“The morgue is a terrible symbol of the toll of communal violence in the Central African Republic (CAR), which has raged for months and claimed tens of thousands of lives, displacing even more. Recently, the Séléka, a predominantly Muslim group of fighters that seized Bangui, the capital, and toppled the CAR’s government in early 2013, have lost some ground – although they continue to terrorise wherever possible. In response Christian forces known as anti-balaka (balaka means ‘machete’ in Sango, the local language) have stepped up attacks against Muslim civilians in places where the Séléka no longer holds the sway it did a few months ago. ” [. . .]    –Peter Bouckaert, The Telegraph, February 19, 2014.

Thinking Against Violence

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Images projected in Lyon, France, as tribute to the victims of the Paris attacks. Credit Robert Pratta/Reuters

This is an interview with Brad Evans, a senior lecturer in international relations at the University of Bristol in England. He is the founder and director of the Histories of Violence project, a global research initiative on the meaning of mass violence in the 21st century.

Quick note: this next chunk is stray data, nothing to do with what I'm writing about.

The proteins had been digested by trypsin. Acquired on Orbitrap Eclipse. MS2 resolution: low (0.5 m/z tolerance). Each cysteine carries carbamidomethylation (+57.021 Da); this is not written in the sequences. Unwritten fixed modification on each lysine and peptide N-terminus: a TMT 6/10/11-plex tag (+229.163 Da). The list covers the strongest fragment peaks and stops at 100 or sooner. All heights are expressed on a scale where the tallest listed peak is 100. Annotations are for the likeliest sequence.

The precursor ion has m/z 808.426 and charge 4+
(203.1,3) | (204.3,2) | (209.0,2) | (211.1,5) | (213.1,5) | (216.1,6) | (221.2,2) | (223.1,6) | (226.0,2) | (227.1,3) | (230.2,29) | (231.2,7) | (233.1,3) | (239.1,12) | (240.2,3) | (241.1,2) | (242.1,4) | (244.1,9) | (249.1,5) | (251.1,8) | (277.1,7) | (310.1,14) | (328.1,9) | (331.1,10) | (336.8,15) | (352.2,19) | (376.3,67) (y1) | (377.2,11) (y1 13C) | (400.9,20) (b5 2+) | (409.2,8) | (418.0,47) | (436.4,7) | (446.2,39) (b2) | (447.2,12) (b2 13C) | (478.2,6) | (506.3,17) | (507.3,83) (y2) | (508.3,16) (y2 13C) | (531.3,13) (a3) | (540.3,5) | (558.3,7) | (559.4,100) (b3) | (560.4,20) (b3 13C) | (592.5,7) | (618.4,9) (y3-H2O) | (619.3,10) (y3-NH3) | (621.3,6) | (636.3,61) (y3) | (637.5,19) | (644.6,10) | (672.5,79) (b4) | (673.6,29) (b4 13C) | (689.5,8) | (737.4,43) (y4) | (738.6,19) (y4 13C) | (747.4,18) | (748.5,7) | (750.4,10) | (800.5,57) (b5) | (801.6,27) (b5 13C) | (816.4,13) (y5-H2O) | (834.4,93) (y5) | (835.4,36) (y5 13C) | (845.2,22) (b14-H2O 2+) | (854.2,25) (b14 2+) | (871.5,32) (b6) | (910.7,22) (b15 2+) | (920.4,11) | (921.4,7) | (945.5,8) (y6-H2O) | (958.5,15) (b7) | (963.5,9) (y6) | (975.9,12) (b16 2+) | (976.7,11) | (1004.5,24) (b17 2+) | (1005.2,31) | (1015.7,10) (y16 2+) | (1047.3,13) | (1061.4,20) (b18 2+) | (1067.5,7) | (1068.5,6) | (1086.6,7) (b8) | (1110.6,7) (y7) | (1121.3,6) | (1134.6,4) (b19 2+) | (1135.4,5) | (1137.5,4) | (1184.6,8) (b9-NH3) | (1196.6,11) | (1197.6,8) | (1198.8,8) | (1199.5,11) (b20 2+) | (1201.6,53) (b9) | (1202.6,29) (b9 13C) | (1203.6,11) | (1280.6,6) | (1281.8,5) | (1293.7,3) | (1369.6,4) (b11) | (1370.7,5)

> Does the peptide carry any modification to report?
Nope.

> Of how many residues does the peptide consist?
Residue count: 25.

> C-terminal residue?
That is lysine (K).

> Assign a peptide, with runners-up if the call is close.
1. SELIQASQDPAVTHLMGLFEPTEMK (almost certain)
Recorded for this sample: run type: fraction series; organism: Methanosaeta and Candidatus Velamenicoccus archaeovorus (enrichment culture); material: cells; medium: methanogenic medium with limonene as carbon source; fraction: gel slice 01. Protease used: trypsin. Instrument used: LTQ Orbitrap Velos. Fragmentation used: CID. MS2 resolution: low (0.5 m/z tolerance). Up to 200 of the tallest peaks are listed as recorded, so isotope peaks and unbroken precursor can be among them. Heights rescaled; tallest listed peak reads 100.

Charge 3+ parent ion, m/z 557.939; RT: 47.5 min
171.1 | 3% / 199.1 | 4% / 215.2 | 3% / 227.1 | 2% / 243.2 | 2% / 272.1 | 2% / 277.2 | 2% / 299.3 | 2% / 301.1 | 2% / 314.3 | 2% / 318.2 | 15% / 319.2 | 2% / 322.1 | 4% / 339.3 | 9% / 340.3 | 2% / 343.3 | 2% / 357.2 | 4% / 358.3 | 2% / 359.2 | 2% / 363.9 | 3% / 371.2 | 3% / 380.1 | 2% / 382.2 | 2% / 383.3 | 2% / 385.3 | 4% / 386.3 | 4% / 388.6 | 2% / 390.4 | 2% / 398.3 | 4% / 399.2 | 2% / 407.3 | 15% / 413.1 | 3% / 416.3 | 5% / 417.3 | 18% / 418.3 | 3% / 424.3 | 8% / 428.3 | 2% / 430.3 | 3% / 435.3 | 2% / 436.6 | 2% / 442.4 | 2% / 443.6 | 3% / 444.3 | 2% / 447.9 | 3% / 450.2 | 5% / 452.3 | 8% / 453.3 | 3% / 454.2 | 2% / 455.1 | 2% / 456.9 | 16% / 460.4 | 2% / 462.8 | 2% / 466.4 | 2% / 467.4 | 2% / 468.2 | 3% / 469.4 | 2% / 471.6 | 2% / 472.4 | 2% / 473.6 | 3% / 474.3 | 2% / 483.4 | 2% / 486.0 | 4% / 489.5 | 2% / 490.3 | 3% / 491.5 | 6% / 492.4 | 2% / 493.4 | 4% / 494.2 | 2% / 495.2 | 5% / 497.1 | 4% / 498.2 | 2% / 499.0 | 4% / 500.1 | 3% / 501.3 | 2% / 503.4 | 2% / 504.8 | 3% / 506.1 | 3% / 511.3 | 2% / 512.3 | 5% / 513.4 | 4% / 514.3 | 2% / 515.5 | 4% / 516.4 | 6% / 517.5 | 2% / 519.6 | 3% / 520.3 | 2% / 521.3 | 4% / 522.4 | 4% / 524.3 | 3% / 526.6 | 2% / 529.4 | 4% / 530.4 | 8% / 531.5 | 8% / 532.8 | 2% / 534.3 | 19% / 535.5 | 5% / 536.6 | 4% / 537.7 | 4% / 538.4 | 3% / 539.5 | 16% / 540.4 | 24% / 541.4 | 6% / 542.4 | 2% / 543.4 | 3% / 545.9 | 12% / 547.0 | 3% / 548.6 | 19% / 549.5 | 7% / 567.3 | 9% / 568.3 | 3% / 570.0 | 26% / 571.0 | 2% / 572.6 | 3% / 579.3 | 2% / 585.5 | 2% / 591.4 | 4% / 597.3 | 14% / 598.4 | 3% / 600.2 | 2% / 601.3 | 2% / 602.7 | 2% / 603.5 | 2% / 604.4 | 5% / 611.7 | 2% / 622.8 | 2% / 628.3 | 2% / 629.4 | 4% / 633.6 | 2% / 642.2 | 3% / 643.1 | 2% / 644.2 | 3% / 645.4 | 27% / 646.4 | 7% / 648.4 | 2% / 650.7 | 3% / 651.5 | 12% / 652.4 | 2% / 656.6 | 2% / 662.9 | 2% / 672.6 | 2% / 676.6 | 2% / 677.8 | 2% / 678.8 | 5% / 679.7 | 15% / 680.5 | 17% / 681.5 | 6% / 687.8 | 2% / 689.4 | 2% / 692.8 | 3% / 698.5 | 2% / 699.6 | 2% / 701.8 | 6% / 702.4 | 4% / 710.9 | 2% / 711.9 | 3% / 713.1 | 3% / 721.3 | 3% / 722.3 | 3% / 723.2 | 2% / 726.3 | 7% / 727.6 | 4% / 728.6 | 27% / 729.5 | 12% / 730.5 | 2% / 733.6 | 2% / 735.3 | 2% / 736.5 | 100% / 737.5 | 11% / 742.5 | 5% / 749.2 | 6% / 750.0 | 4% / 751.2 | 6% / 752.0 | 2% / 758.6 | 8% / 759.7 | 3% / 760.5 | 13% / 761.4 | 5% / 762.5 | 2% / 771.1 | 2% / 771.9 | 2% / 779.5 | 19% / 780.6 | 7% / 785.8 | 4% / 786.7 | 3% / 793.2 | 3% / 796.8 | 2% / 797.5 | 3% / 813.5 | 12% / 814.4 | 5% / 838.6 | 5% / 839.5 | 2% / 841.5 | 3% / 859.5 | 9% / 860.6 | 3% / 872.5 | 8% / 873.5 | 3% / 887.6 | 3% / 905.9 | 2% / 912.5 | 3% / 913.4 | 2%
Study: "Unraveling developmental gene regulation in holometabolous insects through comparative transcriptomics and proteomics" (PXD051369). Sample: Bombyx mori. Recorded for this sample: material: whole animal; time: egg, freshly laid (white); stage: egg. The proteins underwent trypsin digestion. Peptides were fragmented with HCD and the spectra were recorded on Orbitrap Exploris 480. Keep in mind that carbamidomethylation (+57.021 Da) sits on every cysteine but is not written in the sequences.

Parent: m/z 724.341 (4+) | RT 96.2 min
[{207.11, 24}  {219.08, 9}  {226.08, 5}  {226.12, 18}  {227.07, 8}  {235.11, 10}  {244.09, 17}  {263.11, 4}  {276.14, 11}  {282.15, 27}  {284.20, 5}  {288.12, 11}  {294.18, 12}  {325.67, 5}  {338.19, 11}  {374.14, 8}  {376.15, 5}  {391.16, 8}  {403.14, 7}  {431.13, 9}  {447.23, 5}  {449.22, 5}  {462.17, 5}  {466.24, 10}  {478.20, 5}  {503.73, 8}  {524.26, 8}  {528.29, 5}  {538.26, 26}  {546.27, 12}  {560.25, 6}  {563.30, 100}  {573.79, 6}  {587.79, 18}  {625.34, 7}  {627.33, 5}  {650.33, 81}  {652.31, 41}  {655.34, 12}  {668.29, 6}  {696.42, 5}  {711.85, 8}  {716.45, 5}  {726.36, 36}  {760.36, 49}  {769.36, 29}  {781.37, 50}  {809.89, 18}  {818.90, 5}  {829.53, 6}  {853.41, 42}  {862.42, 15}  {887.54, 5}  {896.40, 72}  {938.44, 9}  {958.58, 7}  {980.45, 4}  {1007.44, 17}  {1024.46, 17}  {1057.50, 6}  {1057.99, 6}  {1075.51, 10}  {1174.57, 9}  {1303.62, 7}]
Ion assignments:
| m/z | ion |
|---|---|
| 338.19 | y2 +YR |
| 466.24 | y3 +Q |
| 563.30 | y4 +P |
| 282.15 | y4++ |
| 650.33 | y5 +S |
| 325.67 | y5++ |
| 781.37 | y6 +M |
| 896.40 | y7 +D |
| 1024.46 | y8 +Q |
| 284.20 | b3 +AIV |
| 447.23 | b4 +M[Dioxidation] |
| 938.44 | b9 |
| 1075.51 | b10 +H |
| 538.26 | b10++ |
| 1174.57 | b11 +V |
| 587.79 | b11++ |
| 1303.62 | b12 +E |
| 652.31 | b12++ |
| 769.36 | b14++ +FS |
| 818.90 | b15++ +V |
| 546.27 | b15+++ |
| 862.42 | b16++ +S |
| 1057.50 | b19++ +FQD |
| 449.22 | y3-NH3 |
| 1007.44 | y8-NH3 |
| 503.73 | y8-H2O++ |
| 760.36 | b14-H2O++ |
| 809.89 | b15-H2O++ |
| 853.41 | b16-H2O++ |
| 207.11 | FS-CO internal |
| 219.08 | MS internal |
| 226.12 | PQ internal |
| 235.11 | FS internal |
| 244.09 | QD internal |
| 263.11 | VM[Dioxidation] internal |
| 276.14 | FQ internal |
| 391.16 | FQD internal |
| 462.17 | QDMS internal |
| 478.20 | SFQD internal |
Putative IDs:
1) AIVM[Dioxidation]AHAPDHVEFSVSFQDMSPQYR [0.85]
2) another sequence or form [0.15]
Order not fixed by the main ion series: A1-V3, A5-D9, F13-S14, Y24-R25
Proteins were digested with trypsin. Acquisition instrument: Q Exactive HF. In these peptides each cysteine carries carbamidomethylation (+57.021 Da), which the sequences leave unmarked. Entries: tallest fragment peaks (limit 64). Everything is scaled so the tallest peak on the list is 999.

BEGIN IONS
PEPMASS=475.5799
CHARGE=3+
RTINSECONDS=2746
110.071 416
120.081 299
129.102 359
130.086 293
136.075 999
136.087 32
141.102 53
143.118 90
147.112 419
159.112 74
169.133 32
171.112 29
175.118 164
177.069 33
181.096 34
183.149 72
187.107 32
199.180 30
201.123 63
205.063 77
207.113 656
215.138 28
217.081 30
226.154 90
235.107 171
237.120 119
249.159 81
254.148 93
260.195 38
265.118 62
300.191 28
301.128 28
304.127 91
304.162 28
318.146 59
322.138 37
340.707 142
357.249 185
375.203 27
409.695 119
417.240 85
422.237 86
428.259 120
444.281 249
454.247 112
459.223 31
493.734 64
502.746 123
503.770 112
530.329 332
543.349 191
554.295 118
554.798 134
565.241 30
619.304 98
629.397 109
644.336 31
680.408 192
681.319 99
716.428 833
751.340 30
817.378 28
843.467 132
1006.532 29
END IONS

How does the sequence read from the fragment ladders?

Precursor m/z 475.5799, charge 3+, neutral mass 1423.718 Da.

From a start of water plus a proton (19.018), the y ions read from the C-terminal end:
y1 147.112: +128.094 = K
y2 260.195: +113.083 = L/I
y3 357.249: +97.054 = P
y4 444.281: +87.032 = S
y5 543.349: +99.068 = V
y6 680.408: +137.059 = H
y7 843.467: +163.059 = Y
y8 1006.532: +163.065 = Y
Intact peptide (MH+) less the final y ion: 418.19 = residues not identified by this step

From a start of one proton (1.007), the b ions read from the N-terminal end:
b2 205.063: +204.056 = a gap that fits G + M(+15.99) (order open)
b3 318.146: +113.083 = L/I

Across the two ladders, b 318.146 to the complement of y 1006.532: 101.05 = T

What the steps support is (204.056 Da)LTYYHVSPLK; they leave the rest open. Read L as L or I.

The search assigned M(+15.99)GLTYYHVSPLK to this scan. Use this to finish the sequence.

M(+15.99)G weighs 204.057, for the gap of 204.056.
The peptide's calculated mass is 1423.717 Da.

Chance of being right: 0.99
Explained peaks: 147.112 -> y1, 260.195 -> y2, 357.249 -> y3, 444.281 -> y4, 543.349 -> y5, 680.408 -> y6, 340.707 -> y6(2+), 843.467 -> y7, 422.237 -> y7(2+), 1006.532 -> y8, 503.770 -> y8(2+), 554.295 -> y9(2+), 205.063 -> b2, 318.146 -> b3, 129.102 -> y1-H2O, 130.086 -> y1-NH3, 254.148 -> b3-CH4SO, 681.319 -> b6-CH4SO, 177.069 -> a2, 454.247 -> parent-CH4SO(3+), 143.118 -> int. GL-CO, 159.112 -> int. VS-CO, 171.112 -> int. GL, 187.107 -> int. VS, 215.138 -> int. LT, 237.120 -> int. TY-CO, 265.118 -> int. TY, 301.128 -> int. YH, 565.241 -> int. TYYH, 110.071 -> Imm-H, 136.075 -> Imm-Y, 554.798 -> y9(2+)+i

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[…] “But let’s consider for a moment what the thinker [the sculpture by Rodin] is actually contemplating. Sat alone on his plinth, the thinker could in fact be thinking about anything in particular. We just hope it is something serious. Such ambiguity was not however as Rodin intended. In the original 1880 sculpture, the thinker actually appears kneeling before the Gates of Hell. We might read this as significant for a whole number of reasons. First, it is the “scene of violence,” which gives specific context to Rodin’s thinker. Thought begins for the thinker in the presence of the raw realities of violence and suffering. The thinker in fact is being forced to suffer into truth.